Ledezma's concept of "neo-dictatorship" is pretty much the same as what I've been calling "autocracy". The specific word used to describe it doesn't matter to me as much as the realization that what Chávez does is conceptually distinct from dictatorship as traditionally understood. In the academic leadership, this kind of state system seems to go by the name "competitive authoritarianism" more and more. Coined by Steven Levitsky and Lucan A. Way, the system seems to be gaining more and more currency:
Competitive authoritarianism must be distinguished from democracy on the one hand and full-scale authoritarianism on the other. Modern democratic regimes all meet four minimum criteria: 1) Executives and legislatures are chosen through elections that are open, free, and fair; 2) virtually all adults possess the right to vote; 3) political rights and civil liberties, including freedom of the press, freedom of association, and freedom to criticize the government without reprisal, are broadly protected; and 4) elected authorities possess real authority to govern, in that they are not subject to the tutelary control of military or clerical leaders. Although even fully democratic regimes may at times violate one or more of these criteria, such violations are not broad or systematic enough to seriously impede democratic challenges to incumbent governments. In other words, they do not fundamentally alter the playing field between government and opposition.Nobody would confuse him for the academic type, but Ledezma gets it. In the clip above, he summarizes the distinctions Levitsky and Way make with uncanny precision. I have to take my hat off to him grasping what he's up against as clearly as he has. Endlessly demonized, stripped of his powers, aggressively harassed, Ledezma nonetheless keeps his cool and restrains himself from lobbing shrill "ESTE RRRRRRRREGIMEN TOTALITARIO!!!!" rhetorical grenades at the government. The guy has his ojo pelao...eyes wide open, man, eyes wide open.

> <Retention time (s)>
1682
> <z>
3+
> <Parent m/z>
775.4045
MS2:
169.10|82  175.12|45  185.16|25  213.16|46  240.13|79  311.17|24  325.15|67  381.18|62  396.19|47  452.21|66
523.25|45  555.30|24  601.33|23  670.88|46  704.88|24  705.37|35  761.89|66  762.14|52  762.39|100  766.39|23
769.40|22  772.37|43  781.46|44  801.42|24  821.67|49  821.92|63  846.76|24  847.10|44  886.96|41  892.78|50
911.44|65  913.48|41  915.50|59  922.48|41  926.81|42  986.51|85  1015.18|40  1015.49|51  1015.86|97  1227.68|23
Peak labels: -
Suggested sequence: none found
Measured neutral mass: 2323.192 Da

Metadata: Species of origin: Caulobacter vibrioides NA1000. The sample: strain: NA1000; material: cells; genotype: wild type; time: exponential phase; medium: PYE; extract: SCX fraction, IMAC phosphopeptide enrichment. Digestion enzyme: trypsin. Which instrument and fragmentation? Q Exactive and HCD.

In competitive authoritarian regimes, by contrast, violations of these criteria are both frequent enough and serious enough to create an uneven playing field between government and opposition. Although elections are regularly held and are generally free of massive fraud, incumbents routinely abuse state resources, deny the opposition adequate media coverage, harass opposition candidates and their supporters, and in some cases manipulate electoral results. Journalists, opposition politicians, and other government critics may be spied on, threatened, harassed, or arrested. Members of the opposition may be jailed, exiled, or—less frequently—even assaulted or murdered. Regimes characterized by such abuses cannot be called democratic.
Competitive authoritarianism must therefore be distinguished from unstable, ineffective, or otherwise flawed types of regimes that nevertheless meet basic standards of democracy, and this includes what Guillermo O'Donnell has called "delegative democracies." According to O'Donnell, delegative democracies are characterized by low levels of horizontal accountability (checks and balances) and therefore exhibit powerful, plebiscitarian, and occasionally abusive executives. Yet such regimes meet minimum standards for democracy. Delegative democracy thus applies to such cases as Argentina and Brazil in the early 1990s, but not to Peru after Fujimori's 1992 presidential self-coup.
Yet if competitive authoritarian regimes fall short of democracy, they also fall short of full-scale authoritarianism. Although incumbents in competitive authoritarian regimes may routinely manipulate formal democratic rules, they are unable to eliminate them or reduce them to a mere façade. Rather than openly violating democratic rules (for example, by banning or repressing the opposition and the media), incumbents are more likely to use bribery, co-optation, and more subtle forms of persecution, such as the use of tax authorities, compliant judiciaries, and other state agencies to "legally" harass, persecute, or extort cooperative behavior from critics. Yet even if the cards are stacked in favor of autocratic incumbents, the persistence of meaningful democratic institutions creates arenas through which opposition forces may—and frequently do—pose significant challenges. As a result, even though democratic institutions may be badly flawed, both authoritarian incumbents and their opponents must take them seriously.